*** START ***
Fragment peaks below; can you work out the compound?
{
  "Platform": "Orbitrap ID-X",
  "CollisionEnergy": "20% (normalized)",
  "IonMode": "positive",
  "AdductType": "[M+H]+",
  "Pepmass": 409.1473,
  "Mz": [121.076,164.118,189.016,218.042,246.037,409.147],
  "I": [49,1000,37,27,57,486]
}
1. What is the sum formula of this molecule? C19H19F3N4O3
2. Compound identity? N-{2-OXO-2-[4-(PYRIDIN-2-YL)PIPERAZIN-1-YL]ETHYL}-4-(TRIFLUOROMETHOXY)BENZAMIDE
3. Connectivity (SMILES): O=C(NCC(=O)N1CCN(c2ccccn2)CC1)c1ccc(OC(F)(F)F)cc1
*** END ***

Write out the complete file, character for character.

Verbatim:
Fragment peaks below; can you work out the compound?
{
  "Platform": "Orbitrap ID-X",
  "CollisionEnergy": "20% (normalized)",
  "IonMode": "positive",
  "AdductType": "[M+H]+",
  "Pepmass": 409.1473,
  "Mz": [121.076,164.118,189.016,218.042,246.037,409.147],
  "I": [49,1000,37,27,57,486]
}
1. What is the sum formula of this molecule? C19H19F3N4O3
2. Compound identity? N-{2-OXO-2-[4-(PYRIDIN-2-YL)PIPERAZIN-1-YL]ETHYL}-4-(TRIFLUOROMETHOXY)BENZAMIDE
3. Connectivity (SMILES): O=C(NCC(=O)N1CCN(c2ccccn2)CC1)c1ccc(OC(F)(F)F)cc1